PUBLICATIONS 2018-12-12T22:36:32+00:00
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National Institute of Justice: Office of Justice Programs

Using Officer-Driven Research to Meet Policing Challenges

By Lt. Jason Potts, Vallejo Police Department

The challenges of implementing evidence-based policing are immense. Policing is a career in which relationship building and sound emotional intelligence are critical to success — but these elements are not necessarily scientifically based.

Policing is also highly nuanced and varies by agency based on the demographics it serves, its internal culture, and criminogenic issues particular to the agency’s location. The United States has 18,000 police departments, and many of them have fewer than 10 officers as well as significant budgetary and resource limitations. Given the variety in size, culture, and demographics among agencies, many law enforcement practices are based on traditions, experiences, and instincts that are indoctrinated through police academy and field training programs — these traditions are not typically based on data or research. This indoctrination is problematic, not only for its lack of empirical evidence but also because training may occur in unorganized, chaotic environments, with little standardization across the United States. A significant challenge in bringing research into the ranks of policing is addressing the anecdotal tradition of policing practices while still recognizing the significance of officer discretion.

For the full article, go to:


From the Crime Justice Statistics Digest

New Evidence-Based Judicial Decision Making Curriculum Resources

NCSC has just released new Evidence-Based Judicial Decision Making curriculum resources, which were developed by the National Center for State Courts in response to requests for information about pretrial and sentencing practices affecting persons facing potential local jail sentences. It is a follow up to the NCSC’s Evidence-Based Sentencing curriculum, originally developed in 2007, when the Conference of Chief Justices called for the adoption of state sentencing and corrections policies based on “evidence-based practices,” those shown through research to be effective in reducing recidivism.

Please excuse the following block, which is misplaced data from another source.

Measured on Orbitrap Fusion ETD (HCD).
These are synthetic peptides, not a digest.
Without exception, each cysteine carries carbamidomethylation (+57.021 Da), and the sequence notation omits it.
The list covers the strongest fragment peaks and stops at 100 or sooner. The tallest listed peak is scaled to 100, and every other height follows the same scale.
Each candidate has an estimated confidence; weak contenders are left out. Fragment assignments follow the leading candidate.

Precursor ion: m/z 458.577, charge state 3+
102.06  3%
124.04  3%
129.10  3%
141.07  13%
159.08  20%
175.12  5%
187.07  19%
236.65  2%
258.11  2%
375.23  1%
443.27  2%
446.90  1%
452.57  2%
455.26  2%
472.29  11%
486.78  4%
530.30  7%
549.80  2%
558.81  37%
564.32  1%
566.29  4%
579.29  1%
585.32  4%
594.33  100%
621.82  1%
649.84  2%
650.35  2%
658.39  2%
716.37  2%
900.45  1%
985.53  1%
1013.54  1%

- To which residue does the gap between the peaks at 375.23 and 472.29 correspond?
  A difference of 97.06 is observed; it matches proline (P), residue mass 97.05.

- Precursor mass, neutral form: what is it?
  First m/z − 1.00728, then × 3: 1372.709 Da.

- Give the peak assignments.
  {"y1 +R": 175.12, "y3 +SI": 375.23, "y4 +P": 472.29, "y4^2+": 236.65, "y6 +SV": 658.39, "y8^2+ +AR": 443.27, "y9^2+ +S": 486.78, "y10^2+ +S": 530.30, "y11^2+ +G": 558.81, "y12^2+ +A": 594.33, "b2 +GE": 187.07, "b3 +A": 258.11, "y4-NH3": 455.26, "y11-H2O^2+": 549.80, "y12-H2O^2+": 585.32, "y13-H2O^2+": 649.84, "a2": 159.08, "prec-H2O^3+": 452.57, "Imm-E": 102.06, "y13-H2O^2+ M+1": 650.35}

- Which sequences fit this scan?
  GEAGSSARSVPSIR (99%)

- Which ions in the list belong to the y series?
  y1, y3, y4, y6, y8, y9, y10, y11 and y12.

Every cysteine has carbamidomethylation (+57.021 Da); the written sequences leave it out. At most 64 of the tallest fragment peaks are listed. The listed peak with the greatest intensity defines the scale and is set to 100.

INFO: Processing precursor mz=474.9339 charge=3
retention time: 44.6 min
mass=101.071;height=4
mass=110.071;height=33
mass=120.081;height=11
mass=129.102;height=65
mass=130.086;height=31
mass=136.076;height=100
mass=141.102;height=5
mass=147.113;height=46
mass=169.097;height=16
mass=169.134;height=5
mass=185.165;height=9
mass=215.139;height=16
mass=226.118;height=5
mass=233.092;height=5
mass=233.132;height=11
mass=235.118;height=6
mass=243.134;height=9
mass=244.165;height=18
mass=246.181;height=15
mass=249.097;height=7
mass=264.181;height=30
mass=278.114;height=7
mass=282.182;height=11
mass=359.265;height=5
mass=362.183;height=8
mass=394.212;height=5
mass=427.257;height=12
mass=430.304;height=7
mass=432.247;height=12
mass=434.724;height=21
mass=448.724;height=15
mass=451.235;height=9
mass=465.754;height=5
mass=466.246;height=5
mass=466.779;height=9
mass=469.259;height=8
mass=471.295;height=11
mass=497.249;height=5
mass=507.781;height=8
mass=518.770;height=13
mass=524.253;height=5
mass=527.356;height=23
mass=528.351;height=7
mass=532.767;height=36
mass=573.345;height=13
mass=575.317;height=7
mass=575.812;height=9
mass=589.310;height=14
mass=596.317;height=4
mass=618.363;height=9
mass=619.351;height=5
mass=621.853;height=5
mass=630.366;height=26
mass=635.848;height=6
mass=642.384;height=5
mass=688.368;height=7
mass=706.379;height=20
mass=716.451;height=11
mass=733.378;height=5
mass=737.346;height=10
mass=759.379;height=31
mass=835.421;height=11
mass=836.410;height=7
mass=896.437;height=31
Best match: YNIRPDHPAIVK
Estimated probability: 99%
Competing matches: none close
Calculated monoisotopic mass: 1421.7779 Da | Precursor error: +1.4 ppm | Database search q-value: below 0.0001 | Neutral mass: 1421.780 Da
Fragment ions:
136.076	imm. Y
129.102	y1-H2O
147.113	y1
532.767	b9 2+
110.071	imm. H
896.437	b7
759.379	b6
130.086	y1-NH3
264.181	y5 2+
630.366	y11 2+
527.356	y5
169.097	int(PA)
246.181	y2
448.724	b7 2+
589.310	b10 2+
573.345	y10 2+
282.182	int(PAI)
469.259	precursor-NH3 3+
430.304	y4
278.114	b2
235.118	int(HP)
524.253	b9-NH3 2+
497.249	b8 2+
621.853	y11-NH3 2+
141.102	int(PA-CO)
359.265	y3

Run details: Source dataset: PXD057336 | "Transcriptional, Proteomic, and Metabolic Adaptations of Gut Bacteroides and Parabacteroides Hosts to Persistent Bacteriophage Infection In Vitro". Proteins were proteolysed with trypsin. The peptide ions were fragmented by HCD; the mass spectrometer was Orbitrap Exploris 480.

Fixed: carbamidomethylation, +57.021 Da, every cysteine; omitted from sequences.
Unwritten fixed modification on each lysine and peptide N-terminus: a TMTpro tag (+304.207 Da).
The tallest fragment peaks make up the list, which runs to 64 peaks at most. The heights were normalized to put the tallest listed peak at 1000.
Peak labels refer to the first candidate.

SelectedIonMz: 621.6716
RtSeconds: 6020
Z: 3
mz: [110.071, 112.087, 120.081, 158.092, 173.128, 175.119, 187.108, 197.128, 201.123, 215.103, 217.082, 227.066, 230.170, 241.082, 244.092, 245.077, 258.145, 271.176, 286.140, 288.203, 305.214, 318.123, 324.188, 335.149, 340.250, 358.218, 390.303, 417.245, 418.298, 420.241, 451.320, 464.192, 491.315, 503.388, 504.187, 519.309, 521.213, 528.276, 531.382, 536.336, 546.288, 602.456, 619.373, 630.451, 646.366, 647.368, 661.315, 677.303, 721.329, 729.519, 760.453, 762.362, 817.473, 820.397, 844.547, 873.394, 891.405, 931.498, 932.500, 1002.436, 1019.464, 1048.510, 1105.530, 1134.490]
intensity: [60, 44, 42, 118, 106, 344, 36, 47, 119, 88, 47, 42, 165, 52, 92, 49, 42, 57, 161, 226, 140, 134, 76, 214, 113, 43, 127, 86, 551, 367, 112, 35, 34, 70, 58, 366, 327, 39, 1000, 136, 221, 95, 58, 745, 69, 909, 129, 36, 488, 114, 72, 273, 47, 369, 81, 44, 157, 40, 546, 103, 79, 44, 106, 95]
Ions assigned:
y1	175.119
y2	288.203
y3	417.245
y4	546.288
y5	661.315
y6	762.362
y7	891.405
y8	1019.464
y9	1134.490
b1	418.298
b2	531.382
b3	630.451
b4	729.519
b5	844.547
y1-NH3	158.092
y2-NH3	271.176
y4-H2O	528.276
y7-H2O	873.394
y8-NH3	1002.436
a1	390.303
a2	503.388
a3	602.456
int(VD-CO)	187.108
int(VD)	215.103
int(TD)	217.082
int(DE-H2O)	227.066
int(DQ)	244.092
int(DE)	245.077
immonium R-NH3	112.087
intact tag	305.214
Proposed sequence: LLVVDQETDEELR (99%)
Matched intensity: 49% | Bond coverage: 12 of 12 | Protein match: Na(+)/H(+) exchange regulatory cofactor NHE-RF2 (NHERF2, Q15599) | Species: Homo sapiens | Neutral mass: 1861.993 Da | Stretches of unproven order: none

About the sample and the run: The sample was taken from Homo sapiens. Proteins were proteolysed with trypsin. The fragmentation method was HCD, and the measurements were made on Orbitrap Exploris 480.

These resources include an introduction to the curriculum, PowerPoint slides and faculty notes for the curriculum, and companion briefs on effective court responses. These resources are available through the links below and are also available on the NCSC Courts and Jails webpage at:…


Arrest Rates Plummet to Historic Low in California

California’s arrest rate has declined by more than half since its peak in 1989, according to a report released today by the Public Policy Institute of California (PPIC). In the first statewide examination of long-term trends in the state, the report finds that the demographics of who is arrested have also changed. But even as racial disparities have narrowed, African Americans today are three times more likely to be arrested than whites.

Accompanying the report, PPIC released an interactive tool that allows deeper exploration of arrest rates across California counties, as well as a fact sheet, Arrests in California.

The report is titled New Insights into California Arrests: Trends Disparities, and County Differences. It is supported with funding from the Laura and John Arnold Foundation. In addition to Lofstrom, the coauthors are PPIC research associates Brandon Martin, Justin Goss, and Joseph Hayes, and Steven Raphael, professor of public policy at the University of California, Berkeley.


The California Research Bureau published this summary of a report on police use of force (U.S. Commission on Civil Rights. Nov. 2018. 230 p.)

“The U.S. Commission on Civil Rights urged the Trump administration Thursday to resume federal oversight of troubled police departments and reinstate the Justice Department’s community policing office—steps that would reverse an effort by Jeff Sessions, the recently departed attorney general, to limit federal oversight of local police departments. [The report] concludes that black Americans, among others, have valid concerns about police violence and lack of officer accountability.”  The link to the report is: